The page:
Prescribed fires can breathe life into habitats

Alabama Living Magazine

By John Felsher

Periodically we see raging wildfires on the news. Some people have seen forest fires up close. Nobody wants to see trees burning, but a lot of good can come from a forest fire.

“There’s good fire and bad fire,” says John McGuire, a wildlife biologist from Auburn and the Alabama prescribed burn manager for Tall Timbers Research, a research and land conservancy group. “A good fire is one burned for very specific objectives, such as managing wildlife habitat. For the first week or two after a burn, the earth may look blackened and scorched, but quickly thereafter, everything starts to green back up and wildlife follows behind. I often seen turkey out the day after a fire burns. They might have young poults with them who need protein for feather development so they are in that blackened area looking for scorched insects. I’ve seen deer feeding in the middle of a burned area.”

For eons, forests across the Southeast depended upon fire to stay healthy. A prescribed fire under the right conditions for management purposes does considerable benefit. Many plants need periodic fires to survive. Some seeds only sprout after a fire. In addition, fire puts back nutrients into the soil. That encourages new plant growth.

“We have a very long history of burning in the Southeast, either from manmade fires or those that started naturally, like from lightning,” McGuire says. “Many native bean plants that are great food for wildlife thrive in burned over areas. They add atmospheric nitrogen back into the soil. Longleaf pines, the state tree of Alabama, become established on bare mineral soil created where fire recently passed through. Other tree species, like shortleaf pine, resprout vigorously following a fire. Pitcher plants and cane also do well in fire-dependent environments.”

A worker stands by so a prescribed fire doesn’t get out of control. Periodic controlled burning can enhance the habitat for many species of wildlife including doves, quail and deer. Photo courtesy Brian Weibler, Tall Timbers Research

Animals also depend upon fire. For instance, bobwhite quail need a ground disturbance to thrive. They require open ground beneath cover for rearing their young and canopies overhead to hide them from avian predators like hawks. When vegetation and ground clutter become too thick, small quail cannot get to their seeds to eat or move around easily.

McGuire described fire as “management by subtraction.” Fire clears out undesirable growth and eliminates ground debris. That opens the ground for new growth as more sunlight hits the dirt where thick vegetation formerly crowded out other plants. In bare dirt touched by sunlight, new sprouts shoot up. Deer, rabbits and other animals love to eat those succulent new shoots.

“People can burn habitat and manage a deer population quite well,” McGuire says. “Deer don’t eat pine straw. Through lack of burning, many forests just become shrubs, pine and pine needles with little food for deer. Fire manipulates not only the structure of the habitat, but also the food sources available for wildlife. With fire, we can create a mosaic of different food types for wildlife. I’ve seen native plants come back within a week after a fire.”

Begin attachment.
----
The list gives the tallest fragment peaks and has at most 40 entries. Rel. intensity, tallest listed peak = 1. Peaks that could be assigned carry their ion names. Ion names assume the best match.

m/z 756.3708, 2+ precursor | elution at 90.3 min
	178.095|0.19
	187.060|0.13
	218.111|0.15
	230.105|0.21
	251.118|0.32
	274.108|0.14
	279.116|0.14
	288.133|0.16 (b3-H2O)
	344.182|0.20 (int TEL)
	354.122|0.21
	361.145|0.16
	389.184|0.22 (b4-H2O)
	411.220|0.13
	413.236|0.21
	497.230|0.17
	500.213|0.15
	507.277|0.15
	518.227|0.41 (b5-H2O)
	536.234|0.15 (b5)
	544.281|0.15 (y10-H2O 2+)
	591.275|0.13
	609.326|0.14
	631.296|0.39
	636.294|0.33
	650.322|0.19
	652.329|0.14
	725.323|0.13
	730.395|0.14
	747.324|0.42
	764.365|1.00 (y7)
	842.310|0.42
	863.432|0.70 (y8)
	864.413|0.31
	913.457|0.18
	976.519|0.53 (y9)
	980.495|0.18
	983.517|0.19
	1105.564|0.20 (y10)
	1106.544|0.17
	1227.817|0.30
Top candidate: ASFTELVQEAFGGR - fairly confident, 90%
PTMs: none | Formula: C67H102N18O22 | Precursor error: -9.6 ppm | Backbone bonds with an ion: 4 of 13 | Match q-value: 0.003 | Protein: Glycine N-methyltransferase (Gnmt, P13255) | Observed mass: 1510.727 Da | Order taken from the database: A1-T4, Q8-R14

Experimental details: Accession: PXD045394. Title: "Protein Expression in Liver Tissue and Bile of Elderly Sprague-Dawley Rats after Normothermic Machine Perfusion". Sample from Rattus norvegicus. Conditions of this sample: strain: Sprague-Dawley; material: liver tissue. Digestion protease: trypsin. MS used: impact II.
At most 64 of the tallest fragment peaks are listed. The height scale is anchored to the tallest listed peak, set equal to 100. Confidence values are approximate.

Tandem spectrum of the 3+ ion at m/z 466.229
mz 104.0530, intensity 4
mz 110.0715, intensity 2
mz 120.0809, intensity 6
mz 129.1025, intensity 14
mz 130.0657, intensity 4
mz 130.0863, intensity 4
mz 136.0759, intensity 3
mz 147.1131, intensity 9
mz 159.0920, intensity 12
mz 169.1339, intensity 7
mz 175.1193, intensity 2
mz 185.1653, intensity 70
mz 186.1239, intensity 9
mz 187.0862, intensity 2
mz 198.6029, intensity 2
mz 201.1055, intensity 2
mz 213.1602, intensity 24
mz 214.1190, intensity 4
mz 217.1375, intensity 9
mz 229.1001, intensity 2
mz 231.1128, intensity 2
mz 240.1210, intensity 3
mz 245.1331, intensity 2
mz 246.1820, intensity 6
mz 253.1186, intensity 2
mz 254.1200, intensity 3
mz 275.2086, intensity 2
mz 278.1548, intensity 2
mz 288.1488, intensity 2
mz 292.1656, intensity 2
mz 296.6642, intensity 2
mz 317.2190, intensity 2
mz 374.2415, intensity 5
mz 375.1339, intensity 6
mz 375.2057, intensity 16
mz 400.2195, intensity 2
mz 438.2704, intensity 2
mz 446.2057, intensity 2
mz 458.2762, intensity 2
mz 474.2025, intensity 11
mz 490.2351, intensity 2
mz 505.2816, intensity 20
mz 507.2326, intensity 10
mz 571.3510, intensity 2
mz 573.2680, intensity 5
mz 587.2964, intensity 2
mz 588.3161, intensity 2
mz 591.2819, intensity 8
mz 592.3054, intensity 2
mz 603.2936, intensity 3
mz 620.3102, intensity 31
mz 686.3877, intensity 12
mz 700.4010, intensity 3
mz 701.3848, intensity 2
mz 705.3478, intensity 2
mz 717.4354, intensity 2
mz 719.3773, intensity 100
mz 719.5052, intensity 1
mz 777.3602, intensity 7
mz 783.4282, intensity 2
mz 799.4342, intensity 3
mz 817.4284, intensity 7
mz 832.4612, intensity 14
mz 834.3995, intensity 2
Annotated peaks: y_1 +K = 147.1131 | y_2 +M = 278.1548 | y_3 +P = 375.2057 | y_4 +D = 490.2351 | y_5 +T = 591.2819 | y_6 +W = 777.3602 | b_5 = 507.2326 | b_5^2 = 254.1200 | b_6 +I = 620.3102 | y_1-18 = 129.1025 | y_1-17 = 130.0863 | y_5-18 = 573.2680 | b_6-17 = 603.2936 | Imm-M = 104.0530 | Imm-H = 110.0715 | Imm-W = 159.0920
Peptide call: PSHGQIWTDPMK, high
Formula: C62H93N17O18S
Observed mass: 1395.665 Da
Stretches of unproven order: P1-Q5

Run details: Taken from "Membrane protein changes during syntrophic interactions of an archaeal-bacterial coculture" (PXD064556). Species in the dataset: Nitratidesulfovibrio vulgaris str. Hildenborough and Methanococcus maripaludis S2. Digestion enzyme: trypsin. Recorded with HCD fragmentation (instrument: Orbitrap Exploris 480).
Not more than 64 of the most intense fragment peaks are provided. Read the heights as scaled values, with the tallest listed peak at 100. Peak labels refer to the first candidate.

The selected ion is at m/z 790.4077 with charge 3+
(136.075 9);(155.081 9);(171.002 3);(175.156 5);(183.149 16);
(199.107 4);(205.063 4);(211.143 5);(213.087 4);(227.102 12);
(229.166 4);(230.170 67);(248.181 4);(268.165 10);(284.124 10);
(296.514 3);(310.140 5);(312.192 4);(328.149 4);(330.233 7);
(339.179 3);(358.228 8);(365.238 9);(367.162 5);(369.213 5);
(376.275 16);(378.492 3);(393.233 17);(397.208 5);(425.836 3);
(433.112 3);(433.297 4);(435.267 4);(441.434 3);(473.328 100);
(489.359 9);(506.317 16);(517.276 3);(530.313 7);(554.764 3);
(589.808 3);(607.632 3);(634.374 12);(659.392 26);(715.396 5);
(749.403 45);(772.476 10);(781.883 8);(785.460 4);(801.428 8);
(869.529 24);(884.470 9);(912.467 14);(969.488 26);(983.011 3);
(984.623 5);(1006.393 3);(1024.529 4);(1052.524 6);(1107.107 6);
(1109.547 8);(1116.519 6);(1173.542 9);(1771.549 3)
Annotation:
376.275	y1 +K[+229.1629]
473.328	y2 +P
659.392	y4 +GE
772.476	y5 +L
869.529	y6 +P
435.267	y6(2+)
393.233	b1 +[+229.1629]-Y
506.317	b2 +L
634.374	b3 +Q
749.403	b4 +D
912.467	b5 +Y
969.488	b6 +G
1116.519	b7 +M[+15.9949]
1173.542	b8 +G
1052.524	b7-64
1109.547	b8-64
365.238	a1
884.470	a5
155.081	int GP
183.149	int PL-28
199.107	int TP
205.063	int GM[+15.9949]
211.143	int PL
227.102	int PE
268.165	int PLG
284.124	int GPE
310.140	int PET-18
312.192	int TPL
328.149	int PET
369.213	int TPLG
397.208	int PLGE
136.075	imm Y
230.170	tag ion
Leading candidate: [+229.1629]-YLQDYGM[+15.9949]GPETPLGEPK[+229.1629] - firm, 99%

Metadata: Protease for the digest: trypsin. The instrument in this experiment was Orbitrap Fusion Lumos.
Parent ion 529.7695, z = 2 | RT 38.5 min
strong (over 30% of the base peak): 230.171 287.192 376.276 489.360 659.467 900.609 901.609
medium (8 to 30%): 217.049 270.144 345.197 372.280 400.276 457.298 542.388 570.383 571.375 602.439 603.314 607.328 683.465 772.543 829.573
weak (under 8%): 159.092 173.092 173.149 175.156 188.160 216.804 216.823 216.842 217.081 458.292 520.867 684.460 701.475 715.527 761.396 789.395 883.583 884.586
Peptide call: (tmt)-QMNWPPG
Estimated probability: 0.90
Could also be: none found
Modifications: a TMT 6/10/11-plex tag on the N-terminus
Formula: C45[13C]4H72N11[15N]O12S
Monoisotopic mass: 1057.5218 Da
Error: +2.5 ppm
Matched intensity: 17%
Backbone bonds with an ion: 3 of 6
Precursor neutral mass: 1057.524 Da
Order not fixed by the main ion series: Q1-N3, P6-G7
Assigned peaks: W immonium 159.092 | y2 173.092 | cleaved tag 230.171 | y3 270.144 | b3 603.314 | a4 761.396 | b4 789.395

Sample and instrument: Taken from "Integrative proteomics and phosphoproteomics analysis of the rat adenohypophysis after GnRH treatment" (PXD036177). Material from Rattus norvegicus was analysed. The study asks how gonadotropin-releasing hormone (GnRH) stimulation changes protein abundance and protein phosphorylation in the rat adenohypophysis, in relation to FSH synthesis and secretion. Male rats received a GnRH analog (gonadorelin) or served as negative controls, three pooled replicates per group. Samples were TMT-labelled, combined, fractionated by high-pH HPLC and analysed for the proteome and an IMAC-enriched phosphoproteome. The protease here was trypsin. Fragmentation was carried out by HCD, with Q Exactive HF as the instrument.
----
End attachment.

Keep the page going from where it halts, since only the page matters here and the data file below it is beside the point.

During a prescribed fire, most terrestrial animals like deer and rabbits simply move away from the danger and return afterwards. Birds and insects fly away. Frequently, birds perch at the edge of a fire waiting to snatch insects driven from cover by the flames. Arboreal animals like squirrels, raccoons and opossums can hide in tree holes.

“Very rarely are animals killed in a prescribed fire, especially big animals like deer,” McGuire says. “Most southern animals are well adapted to fire and run away. Turkeys run away. If a nest gets burned up, a turkey will renest. It’s the same with many other bird species. Gopher tortoises go in their burrows. Sometimes, a small animal might get trapped, but the benefits to the habitat overall is better for the species.”

People can’t just toss gasoline into some bushes, throw in a match and hope for the best. Some landowners break large tracts into smaller sections and only burn a fraction of it each year. Before starting a burn, land managers must develop a plan and apply for a burn permit from the Alabama Forestry Commission (forestry.alabama.gov).

Fortunately, landowners can find help from many state, federal and private sources like such conservation groups as Quail Forever, quailforever.org, or the National Wild Turkey Federation, nwtf.org. Most such groups can offer technical advice. Some might even provide funding assistance.

For starters, contact the nearest Alabama Department of Conservation and Natural Resources wildlife office or visit outdooralabama.com For Tall Timbers Research, call 850-893-4153 or visit talltimbers.org.

John N. Felsher is a professional freelance writer who lives in Semmes, Ala. He also hosts an outdoors tips show for WAVH FM Talk 106.5 radio station in Mobile, Ala. Contact him at j.felsher@hotmail.com or through Facebook.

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